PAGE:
Nearly one in five people working in Britain’s Parliament were sexually harassed or witnessed inappropriate behavior in the past year, said a report commissioned after a series of sex scandals at Westminster.
The report, published on Thursday, called for a new complaints procedure along with radical change of a culture that can deter some from challenging bosses and suggested forms of punishment for those found guilty of harassing their staff.
”This is a big day for parliament and our politics,“ said Andrea Leadsom, leader of the House of Commons lower house of parliament. “This is a major step in bringing about the culture change that parliament needs.”
A new survey shows that half of British women and a fifth of men have been sexually harassed at work or a place of study.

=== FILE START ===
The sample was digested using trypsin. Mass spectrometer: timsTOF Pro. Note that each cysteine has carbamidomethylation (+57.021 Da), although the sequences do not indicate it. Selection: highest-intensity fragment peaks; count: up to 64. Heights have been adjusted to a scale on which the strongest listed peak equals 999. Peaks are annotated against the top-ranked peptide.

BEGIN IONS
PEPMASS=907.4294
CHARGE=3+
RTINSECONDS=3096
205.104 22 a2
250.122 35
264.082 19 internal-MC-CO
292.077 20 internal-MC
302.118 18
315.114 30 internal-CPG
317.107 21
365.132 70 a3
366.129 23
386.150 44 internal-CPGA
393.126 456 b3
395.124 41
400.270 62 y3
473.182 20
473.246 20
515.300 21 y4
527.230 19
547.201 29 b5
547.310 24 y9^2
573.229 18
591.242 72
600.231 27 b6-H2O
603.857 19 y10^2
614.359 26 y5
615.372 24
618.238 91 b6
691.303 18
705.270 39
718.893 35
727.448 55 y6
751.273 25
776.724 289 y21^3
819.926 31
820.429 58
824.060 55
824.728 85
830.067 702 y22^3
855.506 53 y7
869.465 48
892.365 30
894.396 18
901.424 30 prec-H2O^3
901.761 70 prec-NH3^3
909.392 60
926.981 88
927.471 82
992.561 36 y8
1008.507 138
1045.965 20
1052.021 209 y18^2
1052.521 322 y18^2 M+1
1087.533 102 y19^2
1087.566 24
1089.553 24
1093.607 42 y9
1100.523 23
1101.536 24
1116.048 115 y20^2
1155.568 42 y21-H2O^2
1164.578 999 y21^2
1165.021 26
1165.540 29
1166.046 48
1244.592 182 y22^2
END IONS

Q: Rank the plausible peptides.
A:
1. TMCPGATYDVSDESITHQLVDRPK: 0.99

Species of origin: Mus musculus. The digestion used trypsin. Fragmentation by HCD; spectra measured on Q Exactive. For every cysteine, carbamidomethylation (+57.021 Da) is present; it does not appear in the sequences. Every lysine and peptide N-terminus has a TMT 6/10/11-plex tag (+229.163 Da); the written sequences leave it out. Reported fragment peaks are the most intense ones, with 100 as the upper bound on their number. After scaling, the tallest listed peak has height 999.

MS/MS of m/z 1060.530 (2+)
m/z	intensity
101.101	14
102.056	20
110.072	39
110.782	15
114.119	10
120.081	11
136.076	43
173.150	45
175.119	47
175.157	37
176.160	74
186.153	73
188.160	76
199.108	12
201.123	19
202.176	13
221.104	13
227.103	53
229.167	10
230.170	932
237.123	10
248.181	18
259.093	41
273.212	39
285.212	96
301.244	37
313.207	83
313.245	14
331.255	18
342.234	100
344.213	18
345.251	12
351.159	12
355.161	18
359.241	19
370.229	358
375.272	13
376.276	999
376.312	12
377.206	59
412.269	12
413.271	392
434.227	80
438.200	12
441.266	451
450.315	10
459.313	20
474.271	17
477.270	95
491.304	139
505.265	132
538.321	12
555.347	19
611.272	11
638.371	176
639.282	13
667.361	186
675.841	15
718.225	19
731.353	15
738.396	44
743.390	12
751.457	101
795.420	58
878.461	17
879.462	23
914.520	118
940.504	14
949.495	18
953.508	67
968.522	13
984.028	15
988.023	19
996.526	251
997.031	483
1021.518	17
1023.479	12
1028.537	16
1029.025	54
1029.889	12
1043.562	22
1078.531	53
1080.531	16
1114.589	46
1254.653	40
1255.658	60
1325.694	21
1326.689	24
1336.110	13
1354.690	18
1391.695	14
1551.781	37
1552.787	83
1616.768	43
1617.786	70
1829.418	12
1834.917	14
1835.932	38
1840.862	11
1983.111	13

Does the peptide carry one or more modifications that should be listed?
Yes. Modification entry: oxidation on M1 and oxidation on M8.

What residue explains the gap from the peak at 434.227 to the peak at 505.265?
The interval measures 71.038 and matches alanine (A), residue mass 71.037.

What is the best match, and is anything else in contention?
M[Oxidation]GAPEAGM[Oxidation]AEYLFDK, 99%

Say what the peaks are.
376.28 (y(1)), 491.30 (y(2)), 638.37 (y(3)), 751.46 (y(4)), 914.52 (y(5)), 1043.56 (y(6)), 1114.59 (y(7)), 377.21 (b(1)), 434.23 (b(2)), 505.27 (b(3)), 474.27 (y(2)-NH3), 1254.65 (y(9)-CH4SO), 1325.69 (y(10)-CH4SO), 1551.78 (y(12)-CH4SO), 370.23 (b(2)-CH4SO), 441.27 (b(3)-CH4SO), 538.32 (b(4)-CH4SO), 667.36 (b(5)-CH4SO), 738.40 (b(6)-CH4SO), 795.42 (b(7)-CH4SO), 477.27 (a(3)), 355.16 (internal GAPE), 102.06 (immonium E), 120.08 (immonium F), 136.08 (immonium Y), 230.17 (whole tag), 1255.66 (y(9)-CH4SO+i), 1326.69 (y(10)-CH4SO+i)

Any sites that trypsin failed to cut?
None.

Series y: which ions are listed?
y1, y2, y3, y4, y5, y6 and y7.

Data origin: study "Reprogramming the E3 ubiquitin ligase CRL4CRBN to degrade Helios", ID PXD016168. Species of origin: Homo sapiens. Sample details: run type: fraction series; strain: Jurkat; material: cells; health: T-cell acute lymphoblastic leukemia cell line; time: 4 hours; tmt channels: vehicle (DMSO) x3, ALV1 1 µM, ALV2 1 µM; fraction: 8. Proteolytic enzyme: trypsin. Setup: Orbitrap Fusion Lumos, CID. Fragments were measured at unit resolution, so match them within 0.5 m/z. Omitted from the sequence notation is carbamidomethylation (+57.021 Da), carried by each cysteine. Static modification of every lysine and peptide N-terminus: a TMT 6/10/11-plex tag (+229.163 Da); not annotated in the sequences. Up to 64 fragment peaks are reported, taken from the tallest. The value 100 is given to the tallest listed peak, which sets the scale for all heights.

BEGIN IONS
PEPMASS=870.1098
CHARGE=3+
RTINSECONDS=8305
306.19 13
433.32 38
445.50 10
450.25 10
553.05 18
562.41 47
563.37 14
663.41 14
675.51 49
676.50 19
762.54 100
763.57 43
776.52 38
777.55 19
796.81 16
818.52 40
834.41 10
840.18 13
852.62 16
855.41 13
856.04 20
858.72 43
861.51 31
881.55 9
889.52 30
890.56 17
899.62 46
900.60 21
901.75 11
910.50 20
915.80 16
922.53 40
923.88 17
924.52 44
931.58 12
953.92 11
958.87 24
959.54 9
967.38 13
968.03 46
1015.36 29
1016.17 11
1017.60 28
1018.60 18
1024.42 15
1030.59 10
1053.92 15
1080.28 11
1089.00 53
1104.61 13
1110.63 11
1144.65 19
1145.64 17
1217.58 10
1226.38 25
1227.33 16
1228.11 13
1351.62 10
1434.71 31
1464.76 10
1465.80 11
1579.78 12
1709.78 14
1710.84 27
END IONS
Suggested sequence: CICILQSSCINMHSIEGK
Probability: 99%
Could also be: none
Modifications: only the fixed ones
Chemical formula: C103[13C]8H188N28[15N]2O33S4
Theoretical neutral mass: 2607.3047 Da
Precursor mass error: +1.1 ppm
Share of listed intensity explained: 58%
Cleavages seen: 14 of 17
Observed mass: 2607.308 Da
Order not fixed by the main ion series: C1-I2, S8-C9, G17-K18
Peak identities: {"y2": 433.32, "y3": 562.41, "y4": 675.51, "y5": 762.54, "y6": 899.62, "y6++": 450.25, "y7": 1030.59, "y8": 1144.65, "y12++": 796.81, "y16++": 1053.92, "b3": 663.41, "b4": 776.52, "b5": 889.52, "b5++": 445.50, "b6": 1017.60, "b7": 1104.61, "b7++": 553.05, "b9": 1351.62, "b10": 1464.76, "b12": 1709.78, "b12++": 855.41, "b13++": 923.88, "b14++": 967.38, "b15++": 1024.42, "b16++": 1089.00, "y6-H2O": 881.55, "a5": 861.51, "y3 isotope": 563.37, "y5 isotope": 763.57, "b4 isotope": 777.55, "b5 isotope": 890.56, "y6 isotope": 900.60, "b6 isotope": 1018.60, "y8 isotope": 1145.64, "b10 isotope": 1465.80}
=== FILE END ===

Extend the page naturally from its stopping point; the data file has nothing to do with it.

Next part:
Last year, the UK parliament became one of several institutions to become embroiled in a sexual harassment scandal after abuse allegations against Hollywood producer Harvey Weinstein prompted women and men to share stories about improper behavior.
British authorities in Parliament failed to deal with a sexual assault allegation made by a woman working for a lawmaker.
Two ministers lost their posts while others in both the governing Conservatives and opposition Labor Party were investigated over allegations of inappropriate behavior, prompting calls for an end to a “locker room” culture.
The report said 39 percent of the 1,377 responses described experience of non-sexual harassment or bullying in the last year, while 19 percent reported “experience of sexual harassment, including witnessing sexually inappropriate behavior”. Women reported twice as much as men.